Finding the Stones
Summer 2012, Vol. 44, No. 2
Finding the Stones
National Archives Discovers Several Engravings of the Declaration
By Catherine Nicholson
In 1820, John Quincy Adams, then secretary of state and a future President, commissioned a young printer, William J. Stone, to make a full-size facsimile copperplate engraving of the Declaration of Independence.
At the time, the Declaration, signed by 56 individuals (including Adams's own father) from all 13 colonies, was showing signs of age. Adams felt that an engraved copperplate from which copies could be printed would help preserve the historic words of 1776.
Stone took three years to complete engraving the copperplate, which today is on display at the National Archives Building in Washington, D.C. The plate in 1823 had an imprint line at the top left and top right that read: "ENGRAVED by WILLIAM I. STONE, for the Dept. of State, by order of J. Q. ADAMS, Sec. of State, July 4, 1823." This imprint was later burnished out and replaced with a smaller line at the bottom right that is seen on the copperplate today: "W. J. STONE SC. WASHN."
The prints of the Declaration made from this copperplate are the ones most familiar to Americans, and they provide a clear image of the document that established our nation and allow us to easily read the words of the Founding Fathers and examine their signatures. The original Declaration, more faded than it was in 1820, is on permanent display in the National Archives Rotunda.
Once Stone completed engraving the copperplate in 1823, Congress authorized the printing of 200 copies on parchment and specified the recipients.
Recently, some Stone engravings printed in 1823 and Stone engravings printed later in the 1830s have emerged in the holdings of the National Archives.
Archives Has Significant Holdings of Stone Engravings
Three Stone engravings printed on parchment in 1823 have come to wider attention in the presidential libraries. Four slightly later prints on paper have come to light in the National Archives Library Information Center. One of the parchment engravings has an intriguing inscription that reveals a little-known aspect of John Quincy Adams's campaign for the presidency. These recent discoveries shed new light on the growing esteem in the early 19th century for what is arguably the most important document in American history.
Adams wrote to the president of the Senate in a letter dated January 1, 1824, that "Two hundred copies have been struck off from this plate." The copies were printed not on paper but on parchment to more closely resemble the original Declaration, which was handwritten on parchment. Parchment, made from animal skin and commonly used for diplomas, was preferred for very important documents.
Not long ago, if someone asked if the National Archives had William Stone engravings on parchment of the Declaration, the answer would have been that none were known. A 1991 Manuscripts article by William Coleman titled "Counting the Stones" did not list any engravings on parchment by William Stone at the National Archives.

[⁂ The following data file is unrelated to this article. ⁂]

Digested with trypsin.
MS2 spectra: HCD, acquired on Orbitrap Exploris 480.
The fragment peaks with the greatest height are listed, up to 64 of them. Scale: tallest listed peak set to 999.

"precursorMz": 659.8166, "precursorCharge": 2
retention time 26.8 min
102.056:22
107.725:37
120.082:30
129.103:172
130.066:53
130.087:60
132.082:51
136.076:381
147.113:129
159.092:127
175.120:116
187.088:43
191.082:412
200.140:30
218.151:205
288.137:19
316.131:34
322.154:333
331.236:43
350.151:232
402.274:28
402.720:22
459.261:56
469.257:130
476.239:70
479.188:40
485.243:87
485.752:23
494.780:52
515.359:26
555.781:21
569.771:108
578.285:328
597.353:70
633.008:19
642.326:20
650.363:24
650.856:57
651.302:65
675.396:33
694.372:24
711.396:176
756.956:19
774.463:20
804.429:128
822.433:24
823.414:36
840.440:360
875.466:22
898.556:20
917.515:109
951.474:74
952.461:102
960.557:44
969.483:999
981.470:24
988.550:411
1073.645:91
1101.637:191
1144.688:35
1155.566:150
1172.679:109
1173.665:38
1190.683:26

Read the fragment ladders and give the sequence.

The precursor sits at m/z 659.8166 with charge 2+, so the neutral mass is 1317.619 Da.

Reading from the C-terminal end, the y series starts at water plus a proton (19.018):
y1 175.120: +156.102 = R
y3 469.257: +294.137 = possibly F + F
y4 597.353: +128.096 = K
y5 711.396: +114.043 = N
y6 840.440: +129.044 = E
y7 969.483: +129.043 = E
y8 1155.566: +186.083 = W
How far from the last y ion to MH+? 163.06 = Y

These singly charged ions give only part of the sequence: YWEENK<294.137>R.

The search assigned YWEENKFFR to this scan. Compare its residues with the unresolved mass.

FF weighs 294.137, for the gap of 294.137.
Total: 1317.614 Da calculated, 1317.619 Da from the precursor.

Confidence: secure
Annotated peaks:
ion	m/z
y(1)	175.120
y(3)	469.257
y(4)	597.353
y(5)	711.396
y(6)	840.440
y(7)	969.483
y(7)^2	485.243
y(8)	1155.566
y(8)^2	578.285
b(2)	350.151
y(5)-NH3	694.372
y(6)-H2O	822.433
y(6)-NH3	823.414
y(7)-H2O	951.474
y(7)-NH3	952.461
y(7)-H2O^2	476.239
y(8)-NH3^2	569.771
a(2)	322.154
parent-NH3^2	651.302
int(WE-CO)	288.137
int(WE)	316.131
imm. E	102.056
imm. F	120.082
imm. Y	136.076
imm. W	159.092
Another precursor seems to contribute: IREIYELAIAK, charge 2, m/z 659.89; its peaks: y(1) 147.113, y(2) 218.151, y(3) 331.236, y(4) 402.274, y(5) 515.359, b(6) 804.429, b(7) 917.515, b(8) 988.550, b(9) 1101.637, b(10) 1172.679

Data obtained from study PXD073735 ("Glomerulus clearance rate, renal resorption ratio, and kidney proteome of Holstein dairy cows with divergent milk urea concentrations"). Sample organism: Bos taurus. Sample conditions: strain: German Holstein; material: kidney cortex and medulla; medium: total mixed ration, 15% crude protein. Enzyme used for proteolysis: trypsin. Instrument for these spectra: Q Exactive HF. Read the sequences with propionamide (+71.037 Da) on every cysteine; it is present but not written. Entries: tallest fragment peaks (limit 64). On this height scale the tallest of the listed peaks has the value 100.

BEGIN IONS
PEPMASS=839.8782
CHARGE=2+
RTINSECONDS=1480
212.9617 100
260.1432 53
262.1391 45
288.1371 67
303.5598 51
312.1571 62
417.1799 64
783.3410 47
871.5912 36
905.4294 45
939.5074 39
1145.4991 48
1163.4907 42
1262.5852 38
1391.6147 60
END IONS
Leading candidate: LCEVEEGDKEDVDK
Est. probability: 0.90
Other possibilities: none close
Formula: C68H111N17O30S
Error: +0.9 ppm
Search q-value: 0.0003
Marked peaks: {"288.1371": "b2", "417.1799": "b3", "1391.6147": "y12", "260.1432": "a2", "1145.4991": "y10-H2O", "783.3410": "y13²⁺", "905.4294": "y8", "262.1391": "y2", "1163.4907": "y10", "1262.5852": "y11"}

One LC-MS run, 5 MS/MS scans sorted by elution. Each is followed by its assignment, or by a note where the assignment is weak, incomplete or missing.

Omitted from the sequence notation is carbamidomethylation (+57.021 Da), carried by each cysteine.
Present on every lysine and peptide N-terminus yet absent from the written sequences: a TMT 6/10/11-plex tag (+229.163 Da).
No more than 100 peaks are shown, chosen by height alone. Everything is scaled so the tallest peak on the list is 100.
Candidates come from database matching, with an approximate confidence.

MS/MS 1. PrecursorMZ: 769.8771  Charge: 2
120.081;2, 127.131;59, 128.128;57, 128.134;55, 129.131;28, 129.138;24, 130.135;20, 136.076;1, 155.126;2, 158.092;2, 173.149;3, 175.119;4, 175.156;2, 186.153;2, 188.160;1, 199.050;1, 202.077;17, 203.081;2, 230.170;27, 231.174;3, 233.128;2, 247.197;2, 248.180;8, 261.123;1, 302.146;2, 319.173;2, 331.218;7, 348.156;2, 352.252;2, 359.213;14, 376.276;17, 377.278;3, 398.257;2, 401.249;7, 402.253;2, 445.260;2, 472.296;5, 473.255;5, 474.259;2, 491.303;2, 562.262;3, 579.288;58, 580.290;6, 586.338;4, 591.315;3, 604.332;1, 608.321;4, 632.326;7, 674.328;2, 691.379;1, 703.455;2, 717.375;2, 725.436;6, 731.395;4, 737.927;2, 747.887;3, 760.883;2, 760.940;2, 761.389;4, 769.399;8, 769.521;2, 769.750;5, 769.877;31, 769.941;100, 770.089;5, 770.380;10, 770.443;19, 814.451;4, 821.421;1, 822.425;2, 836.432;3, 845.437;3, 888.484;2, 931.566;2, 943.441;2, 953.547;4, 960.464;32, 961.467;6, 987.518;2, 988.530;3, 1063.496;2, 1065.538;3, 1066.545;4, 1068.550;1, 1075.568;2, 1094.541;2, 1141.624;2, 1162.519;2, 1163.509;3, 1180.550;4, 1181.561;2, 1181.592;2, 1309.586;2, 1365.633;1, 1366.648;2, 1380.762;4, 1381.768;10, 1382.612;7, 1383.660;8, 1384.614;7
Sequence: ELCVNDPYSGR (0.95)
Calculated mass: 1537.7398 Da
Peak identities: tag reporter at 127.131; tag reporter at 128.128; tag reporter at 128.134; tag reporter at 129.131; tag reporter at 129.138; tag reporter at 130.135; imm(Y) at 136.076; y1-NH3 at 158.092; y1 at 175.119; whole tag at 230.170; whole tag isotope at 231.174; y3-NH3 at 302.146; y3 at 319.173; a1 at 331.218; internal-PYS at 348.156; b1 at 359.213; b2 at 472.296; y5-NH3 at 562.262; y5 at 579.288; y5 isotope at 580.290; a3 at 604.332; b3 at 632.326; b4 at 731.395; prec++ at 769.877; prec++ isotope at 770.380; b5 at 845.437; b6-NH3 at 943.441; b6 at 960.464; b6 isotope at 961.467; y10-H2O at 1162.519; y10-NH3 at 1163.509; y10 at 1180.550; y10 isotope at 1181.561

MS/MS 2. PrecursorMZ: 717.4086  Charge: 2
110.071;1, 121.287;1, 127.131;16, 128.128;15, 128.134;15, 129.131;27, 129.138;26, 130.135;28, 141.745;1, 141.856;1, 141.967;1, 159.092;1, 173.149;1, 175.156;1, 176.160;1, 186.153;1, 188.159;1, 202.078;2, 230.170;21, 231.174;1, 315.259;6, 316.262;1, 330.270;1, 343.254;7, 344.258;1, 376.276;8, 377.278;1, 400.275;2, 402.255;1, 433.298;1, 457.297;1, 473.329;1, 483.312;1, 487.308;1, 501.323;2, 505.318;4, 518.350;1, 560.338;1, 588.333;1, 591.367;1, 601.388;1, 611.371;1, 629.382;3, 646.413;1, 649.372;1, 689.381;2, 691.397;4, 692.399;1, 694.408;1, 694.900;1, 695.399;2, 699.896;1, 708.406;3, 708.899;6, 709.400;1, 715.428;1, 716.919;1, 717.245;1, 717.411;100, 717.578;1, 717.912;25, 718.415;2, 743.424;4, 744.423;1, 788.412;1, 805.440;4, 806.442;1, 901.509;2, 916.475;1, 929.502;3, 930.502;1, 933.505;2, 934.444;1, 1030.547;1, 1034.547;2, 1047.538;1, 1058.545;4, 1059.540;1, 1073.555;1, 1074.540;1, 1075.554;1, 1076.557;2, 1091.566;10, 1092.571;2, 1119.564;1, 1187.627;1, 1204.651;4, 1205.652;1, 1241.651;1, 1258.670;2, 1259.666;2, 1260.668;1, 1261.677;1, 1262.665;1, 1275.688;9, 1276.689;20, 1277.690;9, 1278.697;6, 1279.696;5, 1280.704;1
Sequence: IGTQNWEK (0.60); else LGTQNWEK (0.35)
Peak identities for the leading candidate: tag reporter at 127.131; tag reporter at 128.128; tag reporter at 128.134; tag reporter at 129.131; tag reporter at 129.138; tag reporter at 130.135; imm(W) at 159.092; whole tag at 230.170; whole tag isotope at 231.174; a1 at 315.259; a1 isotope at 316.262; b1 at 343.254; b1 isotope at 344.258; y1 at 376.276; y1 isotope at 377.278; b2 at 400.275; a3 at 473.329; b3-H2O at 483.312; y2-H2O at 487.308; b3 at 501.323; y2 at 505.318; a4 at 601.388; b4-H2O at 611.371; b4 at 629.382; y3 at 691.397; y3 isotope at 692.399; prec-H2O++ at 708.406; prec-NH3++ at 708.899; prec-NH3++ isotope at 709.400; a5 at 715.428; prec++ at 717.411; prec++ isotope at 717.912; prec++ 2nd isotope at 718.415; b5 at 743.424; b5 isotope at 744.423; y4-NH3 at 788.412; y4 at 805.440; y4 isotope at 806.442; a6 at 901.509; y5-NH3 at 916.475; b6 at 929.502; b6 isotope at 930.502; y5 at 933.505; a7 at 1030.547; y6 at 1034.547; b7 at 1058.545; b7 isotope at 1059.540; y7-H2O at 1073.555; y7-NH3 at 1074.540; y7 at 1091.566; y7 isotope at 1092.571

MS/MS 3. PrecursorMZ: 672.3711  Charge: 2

John Bidwell's "American History in Image and Text," a comprehensive 1989 survey of prints made of the Declaration of Independence, discussed the Stone engraving among other early prints and broadsides of the Declaration. But Bidwell said it had not been determined if the copperplate at the National Archives could be the plate that William Stone had engraved.
National Archives staff, however, knew otherwise. Elizabeth Hamer, chief of exhibits and publications, recognized the significance of the copperplate transferred to the National Archives from the State Department. She arranged for two experts from the Bureau of Engraving and Printing to examine it in 1951 and confirm it was the plate commissioned by John Quincy Adams. James Gear, director of the preservation division, arranged a printing from the copperplate at the Bureau of Engraving and Printing in 1976, for the bicentennial of the Declaration of Independence and the nation.
A photographer captured the steps in photographs. The master printer carefully heated the plate to remove the wax and paper coating that protected the face of the copper plate. The plate was cleaned and inked carefully to pull six impressions. One was given to the National Park Service for exhibition at Independence Hall in Philadelphia. The remaining impressions remained in safekeeping at the National Archives.
A 2003 article in Prologue discussed the copperplate and noted that Stone's elderly widow, Elizabeth Jane Stone, donated his personal impression on parchment to the Smithsonian Institution along with other historic items in the 1880s. In 2004, Stone's engraved copperplate was put on exhibition at the National Archives next to one of the 1976 impressions. While the copperplate and the 1976 prints were at the National Archives, no one was aware that the National Archives had any 19th-century prints from the copperplate.
Uncovering the Stones Around the Archives
Today, heightened interest in William Stone engravings of the Declaration of Independence has brought into prominence several other Stone engravings at the National Archives.
This story began with a visit to the Richard Nixon Presidential Library as it prepared to become part of the National Archives and Records Administration in 2007. A Stone engraving on parchment on display there was a treasured print given to the then-private library in 1992 by the Wrights, a family with roots in Maryland. The parchment's folded-under edges had glue residue and an embedded splinter, evidence of its past mounting around a wooden support. This print is displayed at the library each year on the Fourth of July and for other major holidays.
An unusual inscription at the bottom left of the Nixon Library's engraving said it was presented by Secretary of State John Q. Adams to Joshua Prideaux. Bold cursive letters read "Presented to/ the Honorable /By/John Quincy Adams/Sect of State." The name "The Honorable Joshua Prideaux" was written in a second smaller hand, in faint ink, below the words "Presented to."